From Library Journal
Beginning with George Orwell's 1984 (1949) and ending with William Gibson's Neuromancer (1984), the editor of British sf magazine Interzone presents brief (two-page) essays on 100 books that he considers to be landmarks of the genre. Pringle freely admits his subjectivity in selecting these titles; nevertheless, most important sf authors are represented here, and a thought-provoking introduction makes a case for his omissions. Each essay provides a synopsis of the book, a brief history of the author, and, in most cases, a critical commentary. This is not intended as a definitive reference source; in fact, a bibliographic essay directs readers to more serious studies of the genre. A good introduction for the novice sf reader, this belongs in large libraries where books about science fiction are in demand. Jackie Cassada, Asheville-Buncombe Lib. System, N.C.
Copyright 1986 Reed Business Information, Inc.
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About the Author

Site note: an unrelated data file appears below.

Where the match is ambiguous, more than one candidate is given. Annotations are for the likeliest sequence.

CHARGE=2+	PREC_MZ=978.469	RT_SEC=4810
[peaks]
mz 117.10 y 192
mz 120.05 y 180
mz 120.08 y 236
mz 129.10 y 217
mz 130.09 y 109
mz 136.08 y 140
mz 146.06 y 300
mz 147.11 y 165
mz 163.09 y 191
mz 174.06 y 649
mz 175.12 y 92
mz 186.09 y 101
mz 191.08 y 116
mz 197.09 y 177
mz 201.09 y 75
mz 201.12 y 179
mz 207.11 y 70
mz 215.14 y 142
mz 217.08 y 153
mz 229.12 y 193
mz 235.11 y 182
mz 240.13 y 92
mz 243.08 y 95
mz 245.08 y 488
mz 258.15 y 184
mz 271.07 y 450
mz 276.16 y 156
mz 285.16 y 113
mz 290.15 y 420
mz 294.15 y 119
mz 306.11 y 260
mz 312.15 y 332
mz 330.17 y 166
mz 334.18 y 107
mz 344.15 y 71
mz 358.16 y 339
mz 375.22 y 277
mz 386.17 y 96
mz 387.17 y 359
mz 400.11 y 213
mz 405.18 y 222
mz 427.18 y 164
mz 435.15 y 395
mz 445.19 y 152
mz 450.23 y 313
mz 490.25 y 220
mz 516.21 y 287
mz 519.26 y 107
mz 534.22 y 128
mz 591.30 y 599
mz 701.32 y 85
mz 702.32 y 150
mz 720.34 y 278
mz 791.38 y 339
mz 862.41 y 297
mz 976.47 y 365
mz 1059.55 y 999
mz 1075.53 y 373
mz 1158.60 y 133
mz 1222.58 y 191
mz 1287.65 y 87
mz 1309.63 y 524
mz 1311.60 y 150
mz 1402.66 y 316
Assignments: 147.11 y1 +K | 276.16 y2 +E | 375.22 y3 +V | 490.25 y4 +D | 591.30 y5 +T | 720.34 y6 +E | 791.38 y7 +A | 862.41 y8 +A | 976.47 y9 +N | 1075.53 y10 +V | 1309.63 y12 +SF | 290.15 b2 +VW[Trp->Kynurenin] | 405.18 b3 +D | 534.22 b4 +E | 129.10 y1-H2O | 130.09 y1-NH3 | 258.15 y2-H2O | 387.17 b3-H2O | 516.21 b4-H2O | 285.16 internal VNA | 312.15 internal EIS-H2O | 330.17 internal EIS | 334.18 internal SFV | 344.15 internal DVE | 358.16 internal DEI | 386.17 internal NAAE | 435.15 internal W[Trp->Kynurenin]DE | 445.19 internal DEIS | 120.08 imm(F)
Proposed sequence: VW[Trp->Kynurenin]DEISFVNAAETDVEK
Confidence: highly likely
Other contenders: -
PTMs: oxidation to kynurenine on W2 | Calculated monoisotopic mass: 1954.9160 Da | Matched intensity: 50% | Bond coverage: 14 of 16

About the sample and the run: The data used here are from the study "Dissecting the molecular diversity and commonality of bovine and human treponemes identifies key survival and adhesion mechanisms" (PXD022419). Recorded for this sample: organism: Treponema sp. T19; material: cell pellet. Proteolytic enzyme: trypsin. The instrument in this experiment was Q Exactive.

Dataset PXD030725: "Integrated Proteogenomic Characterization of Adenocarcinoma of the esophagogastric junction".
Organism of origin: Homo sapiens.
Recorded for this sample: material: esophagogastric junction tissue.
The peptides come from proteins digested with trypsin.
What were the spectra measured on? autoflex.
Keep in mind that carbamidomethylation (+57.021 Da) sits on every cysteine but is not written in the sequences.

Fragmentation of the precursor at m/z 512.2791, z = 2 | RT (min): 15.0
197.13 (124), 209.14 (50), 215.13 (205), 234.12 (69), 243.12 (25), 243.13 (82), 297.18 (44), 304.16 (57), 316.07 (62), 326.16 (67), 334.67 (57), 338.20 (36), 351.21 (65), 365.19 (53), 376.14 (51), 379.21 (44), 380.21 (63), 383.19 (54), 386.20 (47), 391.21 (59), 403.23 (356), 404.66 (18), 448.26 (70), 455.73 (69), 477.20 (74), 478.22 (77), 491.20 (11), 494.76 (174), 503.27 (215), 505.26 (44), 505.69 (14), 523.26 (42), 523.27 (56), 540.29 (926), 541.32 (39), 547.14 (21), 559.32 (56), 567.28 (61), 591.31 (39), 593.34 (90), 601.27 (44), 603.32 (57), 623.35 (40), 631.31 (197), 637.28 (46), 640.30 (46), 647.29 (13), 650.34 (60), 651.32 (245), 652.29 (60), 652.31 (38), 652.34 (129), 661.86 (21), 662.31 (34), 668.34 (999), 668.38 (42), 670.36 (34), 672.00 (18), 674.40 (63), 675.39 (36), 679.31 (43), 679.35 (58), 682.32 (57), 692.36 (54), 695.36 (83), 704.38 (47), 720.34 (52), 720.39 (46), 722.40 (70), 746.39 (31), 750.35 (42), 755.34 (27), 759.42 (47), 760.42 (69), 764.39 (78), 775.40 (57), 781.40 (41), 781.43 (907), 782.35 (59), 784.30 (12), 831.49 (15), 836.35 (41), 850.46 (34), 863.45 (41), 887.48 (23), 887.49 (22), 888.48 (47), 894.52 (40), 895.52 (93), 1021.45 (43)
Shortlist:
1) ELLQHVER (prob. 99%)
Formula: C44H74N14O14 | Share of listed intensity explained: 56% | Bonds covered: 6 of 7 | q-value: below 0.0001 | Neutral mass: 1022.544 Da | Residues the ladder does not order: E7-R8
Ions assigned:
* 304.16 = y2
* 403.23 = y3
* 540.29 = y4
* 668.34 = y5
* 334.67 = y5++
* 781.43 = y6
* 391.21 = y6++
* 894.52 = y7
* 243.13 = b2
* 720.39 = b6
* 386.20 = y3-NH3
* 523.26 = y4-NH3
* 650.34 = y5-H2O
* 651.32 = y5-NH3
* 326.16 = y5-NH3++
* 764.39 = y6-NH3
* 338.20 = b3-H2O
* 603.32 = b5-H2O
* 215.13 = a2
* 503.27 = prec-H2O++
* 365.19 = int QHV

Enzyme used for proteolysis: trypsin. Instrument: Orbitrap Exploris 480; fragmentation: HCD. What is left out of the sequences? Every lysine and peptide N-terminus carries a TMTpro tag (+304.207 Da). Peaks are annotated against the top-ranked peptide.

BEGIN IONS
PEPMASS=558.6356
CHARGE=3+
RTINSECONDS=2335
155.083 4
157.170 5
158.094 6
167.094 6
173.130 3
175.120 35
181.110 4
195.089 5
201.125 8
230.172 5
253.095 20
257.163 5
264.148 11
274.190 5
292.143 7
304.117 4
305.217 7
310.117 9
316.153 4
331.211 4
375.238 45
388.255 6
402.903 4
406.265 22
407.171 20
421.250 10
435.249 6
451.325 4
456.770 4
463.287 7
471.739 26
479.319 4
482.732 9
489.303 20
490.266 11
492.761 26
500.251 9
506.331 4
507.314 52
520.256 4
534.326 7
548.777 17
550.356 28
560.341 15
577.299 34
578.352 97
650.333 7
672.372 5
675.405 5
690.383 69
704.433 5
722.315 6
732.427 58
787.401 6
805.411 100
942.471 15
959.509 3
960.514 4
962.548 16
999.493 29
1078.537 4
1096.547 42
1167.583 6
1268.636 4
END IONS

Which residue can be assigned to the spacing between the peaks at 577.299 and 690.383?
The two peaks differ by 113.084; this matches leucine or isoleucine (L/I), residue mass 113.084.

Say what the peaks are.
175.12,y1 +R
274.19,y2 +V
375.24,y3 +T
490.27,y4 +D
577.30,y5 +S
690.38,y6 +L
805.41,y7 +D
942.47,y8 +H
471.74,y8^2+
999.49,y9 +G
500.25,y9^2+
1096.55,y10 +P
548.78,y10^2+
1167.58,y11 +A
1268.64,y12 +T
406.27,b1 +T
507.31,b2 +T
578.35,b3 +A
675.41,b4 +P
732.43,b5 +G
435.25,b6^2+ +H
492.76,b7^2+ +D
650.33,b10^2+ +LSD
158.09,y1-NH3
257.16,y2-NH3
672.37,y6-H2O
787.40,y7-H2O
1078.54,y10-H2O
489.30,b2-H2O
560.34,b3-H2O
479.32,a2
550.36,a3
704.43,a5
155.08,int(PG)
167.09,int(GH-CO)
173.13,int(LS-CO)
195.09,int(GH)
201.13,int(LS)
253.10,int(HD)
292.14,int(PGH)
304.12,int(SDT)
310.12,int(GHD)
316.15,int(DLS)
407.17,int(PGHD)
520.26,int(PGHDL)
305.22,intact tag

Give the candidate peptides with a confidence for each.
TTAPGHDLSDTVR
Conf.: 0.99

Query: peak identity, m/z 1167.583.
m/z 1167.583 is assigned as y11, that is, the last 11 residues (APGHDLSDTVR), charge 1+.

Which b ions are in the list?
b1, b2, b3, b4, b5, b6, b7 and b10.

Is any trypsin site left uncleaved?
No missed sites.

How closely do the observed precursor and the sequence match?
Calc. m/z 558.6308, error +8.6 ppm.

David Pringle (1950 - ) David William Pringle is a Scottish science fiction editor. He served as the editor of the academic journal Foundation, from 1980 through 1986, during which time he became one of the prime movers of the collective which founded Interzone in 1982. By 1988, he was the sole publisher and editor of Interzone, a position he retained until selling the magazine in 2004. Interzone was nominated several times for the Hugo award for best semiprozine, winning in 1995, and in 2005, the Worldcon committee gave Pringle a Special Award for his work on Interzone. David Pringle has also written several guides to science fiction, including Science Fiction: The 100 Best Novels, The Ultimate Guide to Science Fiction, and Modern Fantasy: The Hundred Best Novels. He lives in Scotland.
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